Every now and then I get really jealous of my husband.
He doesn't know how good he has it.
He doesn't have to cook or clean. He's never had sore nipples or labor pains. He gets out of the house every day and has interesting conversations with interesting people. He always has a chance to shower and watch football. He gets to go out for lunch with
There are days when wiping noses, butts, and tears really gets me down and I am jealous of how easy Matt's career life is.
A few weeks ago I heard a song that pretty much convicted me of my jealous feelings. It opened my eyes to the unseen burdens my man might be feeling as a husband and father.
He doesn't have to cook or clean but he does have to work long hours to financially provide the house I clean and the food I cook.
He had to put up with me when I had sore nipples and labor pains (and I should mention he got up with me every time, every night for the first six weeks of our daughter's life).
He gets out of the house every day but he often fights with those interesting people and he has missed huge mile markers in our children's lives (first steps, first words).
He has to shower every day because he works everyday. And he doesn't get to watch football when I'm honest with myself. Football games last four hours. Watching highlights for twenty minutes does not count.
He does get to go out for lunch but business lunches spent discussing cases and negotiations aren't exactly leisurely (plus, that's one less meal I have to make).
People take advantage of his career (Oh you're a lawyer, how about some free legal advice...)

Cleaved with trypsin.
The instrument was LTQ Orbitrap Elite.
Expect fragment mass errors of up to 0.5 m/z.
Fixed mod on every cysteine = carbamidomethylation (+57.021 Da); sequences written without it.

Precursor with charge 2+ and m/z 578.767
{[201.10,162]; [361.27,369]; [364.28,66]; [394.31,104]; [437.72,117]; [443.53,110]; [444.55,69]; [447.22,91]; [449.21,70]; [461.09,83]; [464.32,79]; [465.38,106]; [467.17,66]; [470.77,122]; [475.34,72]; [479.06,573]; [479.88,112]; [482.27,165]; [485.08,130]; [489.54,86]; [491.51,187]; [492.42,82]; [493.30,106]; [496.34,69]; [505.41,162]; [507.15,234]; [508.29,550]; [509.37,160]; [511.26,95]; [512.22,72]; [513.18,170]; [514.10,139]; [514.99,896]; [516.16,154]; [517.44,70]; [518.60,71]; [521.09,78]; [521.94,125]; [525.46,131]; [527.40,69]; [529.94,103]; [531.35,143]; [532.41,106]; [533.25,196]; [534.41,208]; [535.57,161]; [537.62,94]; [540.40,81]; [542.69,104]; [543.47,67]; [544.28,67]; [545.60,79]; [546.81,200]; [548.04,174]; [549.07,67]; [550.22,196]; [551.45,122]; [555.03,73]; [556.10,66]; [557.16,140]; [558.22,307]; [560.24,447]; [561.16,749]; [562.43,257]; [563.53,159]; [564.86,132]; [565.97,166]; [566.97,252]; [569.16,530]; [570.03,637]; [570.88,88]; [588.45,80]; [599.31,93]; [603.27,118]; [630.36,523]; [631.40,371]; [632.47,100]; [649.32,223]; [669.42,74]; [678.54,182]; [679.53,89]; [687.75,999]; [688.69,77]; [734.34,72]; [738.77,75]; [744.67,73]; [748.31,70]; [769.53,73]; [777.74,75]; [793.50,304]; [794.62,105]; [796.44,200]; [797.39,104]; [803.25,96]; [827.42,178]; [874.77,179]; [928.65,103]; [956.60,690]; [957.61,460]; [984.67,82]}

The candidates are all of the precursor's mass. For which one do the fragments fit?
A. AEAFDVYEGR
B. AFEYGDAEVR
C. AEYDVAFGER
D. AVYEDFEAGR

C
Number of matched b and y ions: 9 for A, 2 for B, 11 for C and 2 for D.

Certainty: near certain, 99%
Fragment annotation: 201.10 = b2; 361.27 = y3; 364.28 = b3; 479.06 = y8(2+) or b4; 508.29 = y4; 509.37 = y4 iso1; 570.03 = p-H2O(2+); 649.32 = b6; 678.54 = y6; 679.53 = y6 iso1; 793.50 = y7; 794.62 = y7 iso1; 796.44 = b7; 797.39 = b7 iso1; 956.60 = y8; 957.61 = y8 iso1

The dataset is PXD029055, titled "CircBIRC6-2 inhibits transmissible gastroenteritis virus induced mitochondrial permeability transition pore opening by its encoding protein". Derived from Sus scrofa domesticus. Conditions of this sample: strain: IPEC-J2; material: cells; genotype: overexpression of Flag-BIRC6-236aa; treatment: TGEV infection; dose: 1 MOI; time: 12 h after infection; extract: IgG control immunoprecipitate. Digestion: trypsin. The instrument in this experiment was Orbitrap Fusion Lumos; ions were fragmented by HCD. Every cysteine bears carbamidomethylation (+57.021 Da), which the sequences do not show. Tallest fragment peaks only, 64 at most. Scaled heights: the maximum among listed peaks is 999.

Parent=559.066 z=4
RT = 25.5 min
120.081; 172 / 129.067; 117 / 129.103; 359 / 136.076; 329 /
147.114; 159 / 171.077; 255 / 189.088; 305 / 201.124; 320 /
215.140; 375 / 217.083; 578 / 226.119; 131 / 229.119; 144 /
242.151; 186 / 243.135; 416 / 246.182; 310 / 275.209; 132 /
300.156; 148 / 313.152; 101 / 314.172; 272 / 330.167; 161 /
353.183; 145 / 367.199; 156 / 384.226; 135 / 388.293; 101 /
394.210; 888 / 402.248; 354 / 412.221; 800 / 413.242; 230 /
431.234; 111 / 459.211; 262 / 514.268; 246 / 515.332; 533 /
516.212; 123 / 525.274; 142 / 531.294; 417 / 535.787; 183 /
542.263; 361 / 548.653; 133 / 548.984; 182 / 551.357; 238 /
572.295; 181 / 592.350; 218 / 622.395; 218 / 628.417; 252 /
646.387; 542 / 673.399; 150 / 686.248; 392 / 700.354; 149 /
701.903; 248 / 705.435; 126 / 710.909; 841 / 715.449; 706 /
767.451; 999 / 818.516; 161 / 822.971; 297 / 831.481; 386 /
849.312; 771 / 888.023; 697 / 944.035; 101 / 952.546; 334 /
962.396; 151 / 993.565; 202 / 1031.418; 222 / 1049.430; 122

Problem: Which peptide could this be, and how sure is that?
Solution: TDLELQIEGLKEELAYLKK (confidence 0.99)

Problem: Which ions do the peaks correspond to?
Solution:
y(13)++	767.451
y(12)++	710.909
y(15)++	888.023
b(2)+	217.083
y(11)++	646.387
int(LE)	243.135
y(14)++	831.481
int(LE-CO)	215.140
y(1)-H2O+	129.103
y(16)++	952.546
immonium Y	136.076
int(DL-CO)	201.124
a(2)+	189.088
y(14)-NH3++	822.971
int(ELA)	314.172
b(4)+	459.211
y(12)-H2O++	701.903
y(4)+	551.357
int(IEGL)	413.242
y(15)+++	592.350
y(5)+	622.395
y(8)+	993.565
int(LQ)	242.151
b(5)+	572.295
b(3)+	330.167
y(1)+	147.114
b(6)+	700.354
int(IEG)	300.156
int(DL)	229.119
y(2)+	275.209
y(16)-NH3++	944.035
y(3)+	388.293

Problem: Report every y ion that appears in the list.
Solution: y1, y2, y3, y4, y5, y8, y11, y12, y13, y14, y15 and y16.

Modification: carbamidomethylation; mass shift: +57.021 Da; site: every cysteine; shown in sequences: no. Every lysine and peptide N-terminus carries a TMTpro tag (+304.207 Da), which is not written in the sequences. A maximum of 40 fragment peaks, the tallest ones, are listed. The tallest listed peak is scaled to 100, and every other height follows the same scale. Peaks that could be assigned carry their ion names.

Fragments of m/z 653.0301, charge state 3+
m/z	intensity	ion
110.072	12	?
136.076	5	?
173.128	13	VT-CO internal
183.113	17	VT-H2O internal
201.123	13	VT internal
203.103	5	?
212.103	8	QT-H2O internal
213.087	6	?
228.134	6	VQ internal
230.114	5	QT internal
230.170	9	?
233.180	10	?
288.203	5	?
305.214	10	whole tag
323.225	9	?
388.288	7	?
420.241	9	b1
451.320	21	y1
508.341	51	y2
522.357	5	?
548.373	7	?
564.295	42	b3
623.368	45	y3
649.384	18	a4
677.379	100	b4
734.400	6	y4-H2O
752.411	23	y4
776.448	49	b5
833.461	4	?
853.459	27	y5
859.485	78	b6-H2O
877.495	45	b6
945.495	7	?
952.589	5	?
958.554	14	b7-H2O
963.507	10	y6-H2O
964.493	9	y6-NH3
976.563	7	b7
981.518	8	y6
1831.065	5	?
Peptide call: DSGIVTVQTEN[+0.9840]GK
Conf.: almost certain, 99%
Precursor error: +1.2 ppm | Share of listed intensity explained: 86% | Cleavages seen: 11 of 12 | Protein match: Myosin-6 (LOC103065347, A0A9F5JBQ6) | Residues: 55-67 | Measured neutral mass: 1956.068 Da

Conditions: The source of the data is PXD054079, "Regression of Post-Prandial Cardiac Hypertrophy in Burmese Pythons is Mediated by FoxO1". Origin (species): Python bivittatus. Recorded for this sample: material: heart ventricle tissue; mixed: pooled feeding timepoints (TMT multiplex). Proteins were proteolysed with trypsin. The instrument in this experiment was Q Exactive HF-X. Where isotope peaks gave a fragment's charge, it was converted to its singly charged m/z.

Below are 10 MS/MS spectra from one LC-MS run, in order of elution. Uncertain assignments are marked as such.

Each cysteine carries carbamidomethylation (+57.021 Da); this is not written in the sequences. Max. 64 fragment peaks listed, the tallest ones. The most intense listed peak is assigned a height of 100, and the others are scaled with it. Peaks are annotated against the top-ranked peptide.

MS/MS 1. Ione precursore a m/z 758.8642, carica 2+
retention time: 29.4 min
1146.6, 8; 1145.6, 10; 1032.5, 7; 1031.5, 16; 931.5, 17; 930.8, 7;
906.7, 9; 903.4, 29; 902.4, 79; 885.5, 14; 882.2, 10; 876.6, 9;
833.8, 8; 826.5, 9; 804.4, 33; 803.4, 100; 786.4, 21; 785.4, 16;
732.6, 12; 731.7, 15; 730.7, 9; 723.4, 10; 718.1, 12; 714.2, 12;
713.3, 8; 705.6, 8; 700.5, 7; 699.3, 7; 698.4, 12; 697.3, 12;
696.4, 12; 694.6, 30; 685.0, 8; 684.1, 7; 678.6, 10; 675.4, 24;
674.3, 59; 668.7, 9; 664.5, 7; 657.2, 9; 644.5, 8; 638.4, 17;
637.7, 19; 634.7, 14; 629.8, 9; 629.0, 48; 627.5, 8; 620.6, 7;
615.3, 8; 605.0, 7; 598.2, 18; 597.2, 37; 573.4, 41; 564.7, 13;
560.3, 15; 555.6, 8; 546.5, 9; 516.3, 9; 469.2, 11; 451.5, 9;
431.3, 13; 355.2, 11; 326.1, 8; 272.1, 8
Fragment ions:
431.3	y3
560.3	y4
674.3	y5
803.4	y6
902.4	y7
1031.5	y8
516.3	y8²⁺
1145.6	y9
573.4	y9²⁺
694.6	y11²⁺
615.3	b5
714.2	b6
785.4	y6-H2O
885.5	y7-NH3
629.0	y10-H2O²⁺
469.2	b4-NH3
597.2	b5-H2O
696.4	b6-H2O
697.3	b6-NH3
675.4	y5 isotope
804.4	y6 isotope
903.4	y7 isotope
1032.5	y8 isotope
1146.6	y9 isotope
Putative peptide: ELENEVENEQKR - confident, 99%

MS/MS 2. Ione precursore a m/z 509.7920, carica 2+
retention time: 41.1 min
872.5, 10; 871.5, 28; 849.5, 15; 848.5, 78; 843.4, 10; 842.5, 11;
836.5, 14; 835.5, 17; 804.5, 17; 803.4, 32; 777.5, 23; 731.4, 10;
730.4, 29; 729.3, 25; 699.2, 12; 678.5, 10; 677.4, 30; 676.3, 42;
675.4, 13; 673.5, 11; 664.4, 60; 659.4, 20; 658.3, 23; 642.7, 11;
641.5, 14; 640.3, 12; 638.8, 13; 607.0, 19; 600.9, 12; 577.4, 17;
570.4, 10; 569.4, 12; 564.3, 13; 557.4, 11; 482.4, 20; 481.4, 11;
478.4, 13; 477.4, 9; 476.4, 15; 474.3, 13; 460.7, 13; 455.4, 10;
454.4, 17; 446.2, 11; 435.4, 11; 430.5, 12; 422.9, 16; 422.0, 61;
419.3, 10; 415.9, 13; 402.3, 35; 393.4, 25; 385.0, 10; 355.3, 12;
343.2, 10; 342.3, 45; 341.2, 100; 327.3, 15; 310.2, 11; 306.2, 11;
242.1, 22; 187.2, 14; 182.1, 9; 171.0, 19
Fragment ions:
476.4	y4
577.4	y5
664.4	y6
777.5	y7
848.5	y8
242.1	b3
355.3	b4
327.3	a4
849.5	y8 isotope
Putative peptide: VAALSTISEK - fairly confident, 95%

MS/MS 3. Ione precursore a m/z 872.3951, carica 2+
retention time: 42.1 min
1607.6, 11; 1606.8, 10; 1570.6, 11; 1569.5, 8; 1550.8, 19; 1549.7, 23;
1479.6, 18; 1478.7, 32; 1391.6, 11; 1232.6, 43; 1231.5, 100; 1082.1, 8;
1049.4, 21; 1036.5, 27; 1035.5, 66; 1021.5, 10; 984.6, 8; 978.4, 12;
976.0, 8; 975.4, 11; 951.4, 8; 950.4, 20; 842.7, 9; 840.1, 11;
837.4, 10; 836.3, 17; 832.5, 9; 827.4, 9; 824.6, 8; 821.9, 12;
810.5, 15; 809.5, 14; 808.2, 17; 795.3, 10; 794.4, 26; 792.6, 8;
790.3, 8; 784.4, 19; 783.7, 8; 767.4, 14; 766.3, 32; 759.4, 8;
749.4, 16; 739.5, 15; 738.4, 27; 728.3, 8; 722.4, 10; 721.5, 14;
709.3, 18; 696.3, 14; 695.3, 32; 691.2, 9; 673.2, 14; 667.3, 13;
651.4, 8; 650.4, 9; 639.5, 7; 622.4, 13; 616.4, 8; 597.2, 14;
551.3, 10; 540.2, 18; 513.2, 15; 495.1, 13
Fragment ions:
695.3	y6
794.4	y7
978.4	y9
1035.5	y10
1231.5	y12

He does have to prove what he did--every hour of every day. It's called "ethical billing." Accounting for every minute--clients expect it.
He doesn't get mistaken as lazy but he does get mistaken as a heartless, ruthless attorney (insert lawyer joke here).
When I stop and try to look at things from his perspective, Matt's life isn't quite as easy as I assume. He worries about providing. He worries about doing his job with excellence. He is burdened with the task of being a strong, ethical, and dedicated professional while being a good father and husband. He has to find the balance between providing needs and wants and not chasing things to feel satisfied in a consumer-driven world.
Looking at my man through that lens makes me think that maybe I've got it good. Maybe my life is pretty easy. I mean, I don't have to shower and no one cares. I get to eat lunch with the two most delightful children. My house cleaning tasks can be done in a day and then it's on to the fun, most people applaud me for being a SAHM and even tell me I have "the toughest job," I actually could watch soaps and eat chocolate all day if I wanted ...
I'm the first to say that men out there need to step up and help around they house. They need to encourage their wives to passionately pursue their hobbies. They need to stop whining about how they can't clean up poop/vomit because the smell makes them nauseated (as though women love the scent and relish the opportunity to clean up chunks of puke ...).
But ladies, we need to encourage our husbands. We need to give them time alone to pursue their passions. We need to stop whining about all we want (that purse, a new car, those boots). We need to work as a team. We need each other.
What I think about being a husband/father is that it is tough stuff.
And it's time we express gratitude for our husbands and pray for God to keep leading them, as they lead us.
What can you do TODAY to let your husband know how grateful you are for all he does?